By Clinton Crafton
The most common technical rescue response from coast to coast is vehicle and heavy vehicle extrication. Virtually every fire department deals with some degree of vehicle extrication, from major urban areas to smaller rural districts. As such, extrication is often viewed as a basic skill, learned in fire school and honed on the job. However, many of us only occasionally respond to truly complex and challenging entrapments. Even areas that were once a hotbed of pin-jobs on a Saturday night have seen these incidents decrease dramatically. Engineered solutions such as roundabouts, center divider cables, airbag improvements and supplemental restraints, and legislation to limit distractions in the car have all helped to reduce the number and intensity of accidents in many areas. The result of this is that fire departments may have only a handful of skilled extrication specialists and an abundance of great firefighters looking to them for guidance and instruction on an incident scene. As with anything in the fire service, some will get comfortable with that crutch until it’s not there.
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In the Federal Emergency Management Agency (FEMA) Urban Search and Rescue (USAR) system, team members must remember an extraordinary amount of information on top of their normal job responsibilities. Some of those members have the opportunity to train often or dedicate themselves fully to the craft of technical rescue. The vast majority though, don’t enjoy that luxury, and must rely on other tools. Enter the field operations guide (FOG) and the shoring operations guide (SOG), two manuals that every collapse technician will have in their go bag on any deployment. These books are packed with information, charts, diagrams, and references to assist the rescuer in selecting and building shoring of all types and designs. These “cheat sheets” or “crib notes” are the key to success for the many of us that only exercise these skills a few times a year. Is it cheating to rely on such a crutch? Of course not, and no one in the collapse rescue world would fault anyone for grabbing the SOG out of their pocket. More importantly, the victim waiting to be rescued won’t pass any judgment at all when the rescuer confirms their actions with their notes. So why wouldn’t we carry such crib notes for everything we do?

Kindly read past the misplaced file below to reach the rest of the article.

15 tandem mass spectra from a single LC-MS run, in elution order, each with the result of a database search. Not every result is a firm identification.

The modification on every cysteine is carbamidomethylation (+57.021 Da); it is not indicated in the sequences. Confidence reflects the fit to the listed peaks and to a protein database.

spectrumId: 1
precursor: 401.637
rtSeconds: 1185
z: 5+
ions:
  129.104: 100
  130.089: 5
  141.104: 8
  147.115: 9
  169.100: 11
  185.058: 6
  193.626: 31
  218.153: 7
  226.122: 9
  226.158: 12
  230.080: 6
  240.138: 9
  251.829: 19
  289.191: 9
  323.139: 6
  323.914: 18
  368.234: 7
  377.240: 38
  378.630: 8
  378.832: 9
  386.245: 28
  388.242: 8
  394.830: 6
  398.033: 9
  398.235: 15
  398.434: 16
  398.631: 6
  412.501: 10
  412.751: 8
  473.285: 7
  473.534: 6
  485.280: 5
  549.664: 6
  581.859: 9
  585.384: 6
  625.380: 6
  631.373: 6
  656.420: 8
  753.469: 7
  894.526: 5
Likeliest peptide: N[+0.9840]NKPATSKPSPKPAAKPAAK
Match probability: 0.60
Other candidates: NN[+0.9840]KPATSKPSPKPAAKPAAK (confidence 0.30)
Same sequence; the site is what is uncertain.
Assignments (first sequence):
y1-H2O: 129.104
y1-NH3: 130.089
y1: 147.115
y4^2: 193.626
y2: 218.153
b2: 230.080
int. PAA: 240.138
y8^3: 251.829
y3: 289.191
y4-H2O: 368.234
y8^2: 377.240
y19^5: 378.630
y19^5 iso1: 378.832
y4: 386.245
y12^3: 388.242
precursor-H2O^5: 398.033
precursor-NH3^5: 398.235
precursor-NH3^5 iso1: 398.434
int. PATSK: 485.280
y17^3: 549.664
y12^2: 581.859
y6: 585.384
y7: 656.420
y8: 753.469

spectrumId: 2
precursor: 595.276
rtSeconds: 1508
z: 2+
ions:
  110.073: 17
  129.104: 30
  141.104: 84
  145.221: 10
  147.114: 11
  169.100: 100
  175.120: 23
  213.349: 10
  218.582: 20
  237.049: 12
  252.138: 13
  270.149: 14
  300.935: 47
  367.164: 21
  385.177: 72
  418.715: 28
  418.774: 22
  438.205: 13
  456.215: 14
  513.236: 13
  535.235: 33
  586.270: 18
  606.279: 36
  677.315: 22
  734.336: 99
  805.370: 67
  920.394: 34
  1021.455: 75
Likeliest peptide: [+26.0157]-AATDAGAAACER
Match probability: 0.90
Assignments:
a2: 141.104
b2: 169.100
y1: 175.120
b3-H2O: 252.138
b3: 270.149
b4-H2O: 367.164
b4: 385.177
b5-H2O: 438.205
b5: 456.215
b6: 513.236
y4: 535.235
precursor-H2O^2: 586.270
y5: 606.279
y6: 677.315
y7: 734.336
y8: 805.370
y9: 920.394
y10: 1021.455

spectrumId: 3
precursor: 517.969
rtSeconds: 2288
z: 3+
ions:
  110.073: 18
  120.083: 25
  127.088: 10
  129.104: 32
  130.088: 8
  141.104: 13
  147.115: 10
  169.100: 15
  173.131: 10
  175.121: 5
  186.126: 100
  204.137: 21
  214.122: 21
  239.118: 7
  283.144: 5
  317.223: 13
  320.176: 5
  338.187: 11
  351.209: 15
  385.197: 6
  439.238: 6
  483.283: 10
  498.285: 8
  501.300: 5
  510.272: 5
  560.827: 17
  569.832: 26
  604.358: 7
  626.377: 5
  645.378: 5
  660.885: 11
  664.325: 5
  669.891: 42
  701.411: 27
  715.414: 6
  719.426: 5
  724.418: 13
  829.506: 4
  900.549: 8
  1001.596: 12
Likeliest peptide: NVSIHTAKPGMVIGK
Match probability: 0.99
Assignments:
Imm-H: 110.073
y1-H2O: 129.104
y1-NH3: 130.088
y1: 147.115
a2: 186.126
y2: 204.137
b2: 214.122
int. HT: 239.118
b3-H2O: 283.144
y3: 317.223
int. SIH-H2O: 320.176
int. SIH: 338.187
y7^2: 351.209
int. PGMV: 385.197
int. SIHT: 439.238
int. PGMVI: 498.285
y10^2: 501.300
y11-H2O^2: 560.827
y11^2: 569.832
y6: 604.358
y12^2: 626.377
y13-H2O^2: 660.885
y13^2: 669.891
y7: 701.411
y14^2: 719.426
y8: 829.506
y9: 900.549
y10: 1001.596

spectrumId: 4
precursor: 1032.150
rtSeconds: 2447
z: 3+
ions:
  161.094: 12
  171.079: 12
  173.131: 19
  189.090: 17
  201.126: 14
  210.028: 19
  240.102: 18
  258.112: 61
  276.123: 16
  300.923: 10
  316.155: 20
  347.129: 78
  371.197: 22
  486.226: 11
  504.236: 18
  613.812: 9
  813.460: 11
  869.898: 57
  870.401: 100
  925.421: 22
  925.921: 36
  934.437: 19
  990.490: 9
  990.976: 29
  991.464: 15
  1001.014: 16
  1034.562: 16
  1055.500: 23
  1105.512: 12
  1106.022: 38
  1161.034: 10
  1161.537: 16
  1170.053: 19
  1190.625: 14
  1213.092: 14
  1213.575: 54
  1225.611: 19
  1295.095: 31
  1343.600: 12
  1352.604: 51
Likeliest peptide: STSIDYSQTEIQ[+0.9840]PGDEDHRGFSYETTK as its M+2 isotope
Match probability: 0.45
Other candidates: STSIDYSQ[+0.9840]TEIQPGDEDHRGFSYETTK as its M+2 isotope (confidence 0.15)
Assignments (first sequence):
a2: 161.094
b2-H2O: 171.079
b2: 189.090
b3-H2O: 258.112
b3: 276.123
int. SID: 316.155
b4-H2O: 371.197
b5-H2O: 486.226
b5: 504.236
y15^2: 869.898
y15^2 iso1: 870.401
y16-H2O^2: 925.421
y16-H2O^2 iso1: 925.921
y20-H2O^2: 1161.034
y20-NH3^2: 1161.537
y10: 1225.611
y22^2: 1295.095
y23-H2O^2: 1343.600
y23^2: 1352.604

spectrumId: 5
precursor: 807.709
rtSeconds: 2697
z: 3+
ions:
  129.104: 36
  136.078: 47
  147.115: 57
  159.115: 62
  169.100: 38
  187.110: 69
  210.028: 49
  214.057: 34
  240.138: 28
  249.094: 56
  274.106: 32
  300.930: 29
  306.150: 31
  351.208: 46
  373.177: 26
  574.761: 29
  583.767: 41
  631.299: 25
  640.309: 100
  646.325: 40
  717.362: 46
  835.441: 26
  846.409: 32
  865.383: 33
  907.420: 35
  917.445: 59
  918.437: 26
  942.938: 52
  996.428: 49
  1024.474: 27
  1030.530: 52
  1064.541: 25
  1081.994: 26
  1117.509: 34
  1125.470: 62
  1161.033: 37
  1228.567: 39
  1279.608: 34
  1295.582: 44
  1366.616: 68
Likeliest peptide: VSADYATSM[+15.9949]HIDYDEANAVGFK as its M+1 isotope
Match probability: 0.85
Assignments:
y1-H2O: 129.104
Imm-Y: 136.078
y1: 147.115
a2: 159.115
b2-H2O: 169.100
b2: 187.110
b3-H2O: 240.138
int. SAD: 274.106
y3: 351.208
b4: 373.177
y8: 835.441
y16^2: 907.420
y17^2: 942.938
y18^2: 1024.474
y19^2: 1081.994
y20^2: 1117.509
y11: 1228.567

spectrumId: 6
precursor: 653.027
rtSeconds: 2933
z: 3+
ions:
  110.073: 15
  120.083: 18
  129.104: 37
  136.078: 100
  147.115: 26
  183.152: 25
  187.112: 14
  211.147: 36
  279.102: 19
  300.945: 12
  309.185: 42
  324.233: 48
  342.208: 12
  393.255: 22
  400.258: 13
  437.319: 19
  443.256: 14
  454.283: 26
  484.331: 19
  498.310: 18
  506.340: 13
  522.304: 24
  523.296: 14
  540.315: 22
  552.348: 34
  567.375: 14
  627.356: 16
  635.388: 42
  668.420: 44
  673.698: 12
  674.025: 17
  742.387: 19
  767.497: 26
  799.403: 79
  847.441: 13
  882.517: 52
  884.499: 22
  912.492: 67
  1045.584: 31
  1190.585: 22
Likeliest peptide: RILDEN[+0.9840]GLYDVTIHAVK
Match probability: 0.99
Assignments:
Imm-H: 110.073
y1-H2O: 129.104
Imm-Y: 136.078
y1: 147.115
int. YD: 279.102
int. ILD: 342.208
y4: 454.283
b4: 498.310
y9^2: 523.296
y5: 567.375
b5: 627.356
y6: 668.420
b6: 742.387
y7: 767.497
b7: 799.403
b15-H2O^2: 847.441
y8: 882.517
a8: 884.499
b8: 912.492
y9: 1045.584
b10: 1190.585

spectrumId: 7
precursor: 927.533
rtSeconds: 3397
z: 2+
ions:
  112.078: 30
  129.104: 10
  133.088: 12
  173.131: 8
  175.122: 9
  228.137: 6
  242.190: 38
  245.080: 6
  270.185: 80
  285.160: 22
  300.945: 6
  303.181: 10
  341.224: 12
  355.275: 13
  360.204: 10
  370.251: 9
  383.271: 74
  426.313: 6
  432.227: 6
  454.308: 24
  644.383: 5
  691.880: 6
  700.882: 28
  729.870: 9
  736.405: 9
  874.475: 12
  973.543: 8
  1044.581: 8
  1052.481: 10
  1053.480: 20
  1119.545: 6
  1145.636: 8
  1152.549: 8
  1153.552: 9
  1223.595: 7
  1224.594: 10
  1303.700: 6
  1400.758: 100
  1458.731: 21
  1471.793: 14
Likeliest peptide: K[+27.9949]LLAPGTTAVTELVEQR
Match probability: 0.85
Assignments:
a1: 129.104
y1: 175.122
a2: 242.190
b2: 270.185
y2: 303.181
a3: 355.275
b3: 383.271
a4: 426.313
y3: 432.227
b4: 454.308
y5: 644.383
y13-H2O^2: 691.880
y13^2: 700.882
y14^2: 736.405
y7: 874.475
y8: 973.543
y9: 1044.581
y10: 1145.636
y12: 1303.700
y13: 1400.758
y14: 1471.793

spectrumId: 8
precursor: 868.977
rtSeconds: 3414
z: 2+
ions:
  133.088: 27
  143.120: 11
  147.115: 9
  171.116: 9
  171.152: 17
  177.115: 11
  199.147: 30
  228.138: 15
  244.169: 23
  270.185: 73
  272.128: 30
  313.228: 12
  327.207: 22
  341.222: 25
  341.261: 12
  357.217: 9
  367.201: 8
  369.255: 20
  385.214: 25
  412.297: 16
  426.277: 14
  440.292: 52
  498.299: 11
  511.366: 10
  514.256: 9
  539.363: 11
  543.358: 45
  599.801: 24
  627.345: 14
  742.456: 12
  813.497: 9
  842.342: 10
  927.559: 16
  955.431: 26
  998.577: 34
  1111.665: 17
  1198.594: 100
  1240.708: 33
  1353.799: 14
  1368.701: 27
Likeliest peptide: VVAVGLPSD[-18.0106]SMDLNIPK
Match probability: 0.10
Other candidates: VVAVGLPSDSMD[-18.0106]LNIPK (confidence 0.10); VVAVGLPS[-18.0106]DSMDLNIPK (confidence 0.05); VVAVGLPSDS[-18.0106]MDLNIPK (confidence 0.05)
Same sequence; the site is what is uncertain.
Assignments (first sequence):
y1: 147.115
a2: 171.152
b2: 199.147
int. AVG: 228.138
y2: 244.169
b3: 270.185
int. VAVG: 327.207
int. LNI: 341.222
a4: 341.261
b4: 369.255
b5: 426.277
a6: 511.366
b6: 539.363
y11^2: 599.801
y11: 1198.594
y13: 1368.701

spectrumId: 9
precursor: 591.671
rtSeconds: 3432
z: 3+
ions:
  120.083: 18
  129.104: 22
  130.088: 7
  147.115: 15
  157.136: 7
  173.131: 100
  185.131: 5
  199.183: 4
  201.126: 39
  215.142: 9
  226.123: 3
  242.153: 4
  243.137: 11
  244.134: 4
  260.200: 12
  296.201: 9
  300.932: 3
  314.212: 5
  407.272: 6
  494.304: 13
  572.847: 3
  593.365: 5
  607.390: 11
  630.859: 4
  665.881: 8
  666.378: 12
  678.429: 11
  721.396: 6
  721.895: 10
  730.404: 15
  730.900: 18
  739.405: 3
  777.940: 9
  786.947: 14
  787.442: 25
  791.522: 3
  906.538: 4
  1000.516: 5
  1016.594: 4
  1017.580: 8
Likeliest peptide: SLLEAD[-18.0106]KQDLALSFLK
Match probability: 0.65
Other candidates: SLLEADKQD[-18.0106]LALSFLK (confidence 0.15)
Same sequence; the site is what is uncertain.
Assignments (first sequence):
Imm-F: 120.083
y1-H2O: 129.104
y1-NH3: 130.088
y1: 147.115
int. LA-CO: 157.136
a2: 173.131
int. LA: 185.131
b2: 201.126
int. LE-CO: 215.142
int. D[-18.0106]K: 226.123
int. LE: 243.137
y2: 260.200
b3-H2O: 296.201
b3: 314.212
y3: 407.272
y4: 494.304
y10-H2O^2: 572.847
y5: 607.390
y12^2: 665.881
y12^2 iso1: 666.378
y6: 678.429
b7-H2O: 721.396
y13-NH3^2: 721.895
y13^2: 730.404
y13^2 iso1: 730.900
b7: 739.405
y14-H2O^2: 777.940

As an instructor for the FDIC International heavy vehicle hands-on training program, our group often discusses one common recurring theme among many students: the tendency to revert back to tactics and techniques that were taught in the mid-‘80s. Our anecdotal observation is that many fire departments haven’t grasped newer techniques or practices in extrication. Instead, we tend to fall back to our primal training when stressed (like when a young firefighter is holding the tool in front of 20 rescuers from around the world in a class…that kind of stress!) We literally and mentally go back to basics. Let’s face it, even in basic extrication there is still too much to remember. Let’s explore how some simple crib notes in your pocket can help you on your next extrication. There’s no need to get fancy here; a simple notebook or some laminated 3×5 cards can do the trick. Just simple cheat sheets on the information you need at hand.